for(row in 1:nrow(mat)){
      for(col in 1:ncol(mat)){
        dist<-sqrt((as.numeric(dimnames(mat)[[1]])[row])^2 +
        if(dist<=radius) {mat[row, col]<-1}

This example uses a weighs matrix generated by make_circ_filter() to compute a circular moving average on the Meuse river grid data. For a small raster like this, the function is more than adequate. For large raster datasets, it’s quite slow though.

#make a  circular filter with 120m radius, and 40m resolution
cf<-make_circ_filter(120, 40)

#test it on the meuse grid data
f <- system.file("external/test.grd", package="raster")
r <- raster(f)

r_filt<-focal(r, w=cf, fun=mean, na.rm=T)

plot(r, main="Raw data") #original data
plot(r_filt, main="Circular moving window filter, 120m radius") #filtered data

Mapping georss data using R and ggmap

Readers might recall my earlier efforts at using R and python for geolocation and mapping of realtime fire and emergency incident data provided as rss feeds by the Victorian Country Fire Authority (CFA). My realisation that the CFA’s rss feeds are actually implemented using georss (i.e. they already contain locational data in the form of latitudes and longitudes for each incident), makes my crude implementation of a geolocation process in my earlier python program redundant, if not an interesting learning experience.

I provide here an quick R program for mapping current CFA fire and emergency incidents from the CFA’s georss, using the excellent ggmap package to render the underlying map, with map data from google maps.

Here’s the code:


#download and parse the georss data to obtain the incident locations:
cfapoints <- sapply(getNodeSet(cfaincidents, "//georss:point"), xmlValue)
cfacoords<-colsplit(cfapoints, " ", names=c("Latitude", "Longitude"))

#map the incidents onto a google map using ggmap

#download and parse the georss data to obtain the incident locations:
cfapoints <- sapply(getNodeSet(cfaincidents, "//georss:point"), xmlValue)
cfacoords<-colsplit(cfapoints, " ", names=c("Latitude", "Longitude"))

#map the incidents onto a google map using ggmap
png("map.png", width=700, height=700)
timestring<-format(Sys.time(), "%d %B %Y, %H:%m" )
titlestring<-paste("Current CFA incidents at", timestring)
map<-get_map(location = "Victoria, Australia", zoom=7, source="google", maptype="terrain")
ggmap(map, extent="device")+ 
  geom_point(data = cfacoords, aes(x = Longitude, y = Latitude), size = 4, pch=17, color="red")+

And here’s the resulting map, showing the locations of tonight’s incidents. Note that this is a snapshot of incidents at the time of writing, and should not be assumed to represent the locations of incidents at other times, or used for anything other than your own amusement or edification. The authoritative source of incident data is always the CFAs own website and rss feeds.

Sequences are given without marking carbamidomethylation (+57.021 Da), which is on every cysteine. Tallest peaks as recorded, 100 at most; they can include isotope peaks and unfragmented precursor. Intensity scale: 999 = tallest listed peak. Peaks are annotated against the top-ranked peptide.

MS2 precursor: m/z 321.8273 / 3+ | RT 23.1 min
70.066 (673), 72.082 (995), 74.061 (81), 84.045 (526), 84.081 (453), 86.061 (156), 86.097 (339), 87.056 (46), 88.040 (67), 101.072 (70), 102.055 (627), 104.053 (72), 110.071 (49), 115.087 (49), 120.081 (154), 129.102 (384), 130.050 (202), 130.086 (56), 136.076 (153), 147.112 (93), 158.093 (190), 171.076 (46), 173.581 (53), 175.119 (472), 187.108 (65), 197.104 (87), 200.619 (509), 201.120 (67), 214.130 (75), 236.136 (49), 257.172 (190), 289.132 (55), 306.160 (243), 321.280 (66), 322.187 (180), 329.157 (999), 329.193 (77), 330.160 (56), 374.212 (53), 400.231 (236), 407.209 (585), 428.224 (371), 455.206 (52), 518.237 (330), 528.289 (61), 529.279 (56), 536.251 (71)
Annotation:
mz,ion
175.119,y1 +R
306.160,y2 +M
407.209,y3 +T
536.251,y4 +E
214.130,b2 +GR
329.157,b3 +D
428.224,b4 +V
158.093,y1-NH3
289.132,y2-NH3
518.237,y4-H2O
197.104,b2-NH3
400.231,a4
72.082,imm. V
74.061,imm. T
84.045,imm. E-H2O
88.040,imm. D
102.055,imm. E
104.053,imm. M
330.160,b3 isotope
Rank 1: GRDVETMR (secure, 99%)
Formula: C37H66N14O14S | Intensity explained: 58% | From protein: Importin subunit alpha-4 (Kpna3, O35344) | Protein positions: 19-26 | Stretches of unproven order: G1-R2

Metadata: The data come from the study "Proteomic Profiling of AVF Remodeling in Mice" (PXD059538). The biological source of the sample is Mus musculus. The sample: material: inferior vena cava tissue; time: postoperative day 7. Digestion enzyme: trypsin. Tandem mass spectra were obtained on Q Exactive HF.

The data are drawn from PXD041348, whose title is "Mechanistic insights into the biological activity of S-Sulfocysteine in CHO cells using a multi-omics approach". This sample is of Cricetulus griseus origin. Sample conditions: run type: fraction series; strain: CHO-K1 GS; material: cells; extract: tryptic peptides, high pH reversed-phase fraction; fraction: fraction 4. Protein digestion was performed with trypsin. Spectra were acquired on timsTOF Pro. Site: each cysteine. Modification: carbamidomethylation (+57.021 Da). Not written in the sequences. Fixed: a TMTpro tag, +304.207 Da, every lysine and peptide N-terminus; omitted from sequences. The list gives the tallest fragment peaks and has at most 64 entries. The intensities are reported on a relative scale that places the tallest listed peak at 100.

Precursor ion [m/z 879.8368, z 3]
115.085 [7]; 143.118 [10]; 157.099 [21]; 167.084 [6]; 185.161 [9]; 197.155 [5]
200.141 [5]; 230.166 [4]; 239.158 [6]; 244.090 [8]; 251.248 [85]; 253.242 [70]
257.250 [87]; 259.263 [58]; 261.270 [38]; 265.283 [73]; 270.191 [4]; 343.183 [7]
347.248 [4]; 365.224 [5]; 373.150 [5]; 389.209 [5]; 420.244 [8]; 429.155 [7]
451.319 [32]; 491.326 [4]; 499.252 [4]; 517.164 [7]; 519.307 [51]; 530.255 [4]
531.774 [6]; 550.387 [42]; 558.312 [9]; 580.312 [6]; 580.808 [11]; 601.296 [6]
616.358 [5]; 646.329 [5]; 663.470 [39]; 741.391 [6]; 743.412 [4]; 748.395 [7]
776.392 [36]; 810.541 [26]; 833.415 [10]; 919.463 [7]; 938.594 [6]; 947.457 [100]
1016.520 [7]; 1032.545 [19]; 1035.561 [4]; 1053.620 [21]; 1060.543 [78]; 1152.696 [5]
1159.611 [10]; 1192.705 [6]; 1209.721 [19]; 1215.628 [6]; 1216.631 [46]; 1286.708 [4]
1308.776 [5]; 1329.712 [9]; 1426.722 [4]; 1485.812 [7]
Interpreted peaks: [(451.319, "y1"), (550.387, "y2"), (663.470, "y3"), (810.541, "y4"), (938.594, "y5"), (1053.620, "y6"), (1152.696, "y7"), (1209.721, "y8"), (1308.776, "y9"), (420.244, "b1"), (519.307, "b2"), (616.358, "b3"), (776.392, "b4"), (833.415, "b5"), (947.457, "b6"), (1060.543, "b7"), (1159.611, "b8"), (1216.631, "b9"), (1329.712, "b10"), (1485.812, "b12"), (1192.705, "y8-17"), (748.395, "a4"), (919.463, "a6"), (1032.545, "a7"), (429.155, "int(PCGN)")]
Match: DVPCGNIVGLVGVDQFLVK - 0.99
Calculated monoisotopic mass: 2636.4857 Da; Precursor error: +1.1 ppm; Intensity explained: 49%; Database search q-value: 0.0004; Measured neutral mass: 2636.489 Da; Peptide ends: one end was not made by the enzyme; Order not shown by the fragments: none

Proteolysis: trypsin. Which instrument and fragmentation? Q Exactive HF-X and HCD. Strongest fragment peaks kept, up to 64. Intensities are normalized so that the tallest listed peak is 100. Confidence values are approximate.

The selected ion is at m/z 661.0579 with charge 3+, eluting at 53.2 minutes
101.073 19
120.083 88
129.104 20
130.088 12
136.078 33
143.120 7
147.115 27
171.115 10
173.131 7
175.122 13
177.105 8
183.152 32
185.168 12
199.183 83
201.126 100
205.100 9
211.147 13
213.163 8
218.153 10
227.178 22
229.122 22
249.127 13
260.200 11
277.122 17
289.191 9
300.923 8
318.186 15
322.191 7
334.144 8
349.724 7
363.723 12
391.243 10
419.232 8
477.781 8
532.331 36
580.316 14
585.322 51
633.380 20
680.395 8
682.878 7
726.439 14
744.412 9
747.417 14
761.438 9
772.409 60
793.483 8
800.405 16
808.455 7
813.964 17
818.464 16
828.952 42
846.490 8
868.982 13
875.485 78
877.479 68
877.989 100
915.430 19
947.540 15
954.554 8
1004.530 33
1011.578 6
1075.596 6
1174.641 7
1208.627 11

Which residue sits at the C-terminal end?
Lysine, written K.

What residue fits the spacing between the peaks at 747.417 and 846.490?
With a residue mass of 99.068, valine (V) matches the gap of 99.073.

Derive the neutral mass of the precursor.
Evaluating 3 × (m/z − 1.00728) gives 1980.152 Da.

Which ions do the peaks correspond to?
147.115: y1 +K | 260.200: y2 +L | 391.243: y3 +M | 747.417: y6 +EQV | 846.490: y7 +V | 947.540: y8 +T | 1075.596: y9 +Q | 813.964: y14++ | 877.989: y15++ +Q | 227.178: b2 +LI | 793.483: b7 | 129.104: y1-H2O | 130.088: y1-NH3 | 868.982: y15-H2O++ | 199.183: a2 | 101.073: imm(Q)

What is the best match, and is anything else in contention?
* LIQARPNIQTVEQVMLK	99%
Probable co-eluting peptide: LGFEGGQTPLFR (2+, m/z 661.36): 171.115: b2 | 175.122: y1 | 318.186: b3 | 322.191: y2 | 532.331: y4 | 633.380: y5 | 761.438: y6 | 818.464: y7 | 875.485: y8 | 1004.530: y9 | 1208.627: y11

Using R for spatial sampling, with selection probabilities defined in a raster

The raster package for R provides a range of GIS-like functions for analysing spatial grid data. Together with package sp, and several other spatial analysis packages, R provide a quite comprehensive set of tools for manipulating and analysing spatial data.

I needed to randomly select some locations for field sampling, with inclusion probabilities based on values contained in a raster. The code below did the job very easily.


#an example raster from the raster package
f <- system.file("external/test.grd", package="raster")


#make a raster defining the desired inclusion probabilities 
#for the all locations available for sampling
#inclusion probability for cells with value >=400 
#will be 10 times that for cells with value <400
#normalise the probability raster by dividing 
#by the sum of all inclusion weights:
probrast<-probrast/sum(getValues(probrast), na.rm=T)

#confirm sum of probabilities is one
sum(getValues(probrast), na.rm=T)

#plot the raster of inclusion probabilities
plot(probrast, col=c(gray(0.7), gray(0.3)))

#a function to select N points on a raster, with 
#inclusion probabilities defined by the raster values.
probsel<-function(probrast, N){
  #set NA cells in raster to zero
  samp<-sample(nrow(probrast)*ncol(probrast), size=N, prob=x)
  samprast[samp]<-1 #set value of sampled squares to 1
  #convert to SpatialPoints
  points<-rasterToPoints(samprast, fun=function(x){x>0}) s

#select 300 sites using the inclusion probabilities 
#defined in probrast
samppoints<-probsel(probrast, 300)
plot(probrast, col=c(gray(0.7), gray(0.3)), axes=F)
plot(samppoints, add=T, pch=16, cex=0.8, col="red")

Here’s the result. Note the higher density of sampled points (red) within the parts of the raster with higher inclusion probability (dark grey).

Things to learn this year

ggplot – I think this R package has the potential to make my graphics code more concise, quicker to write, and easier to modify and re-use. Hopefully a bit of time invested in learning the syntax will pay off in the form of nicer graphs and neater, easier to modify later code.

git – using a proper version control system should make tinkering with existing code, trying new things, and maintaining complex collections of code easier. Github will facilitate sharing code where desired.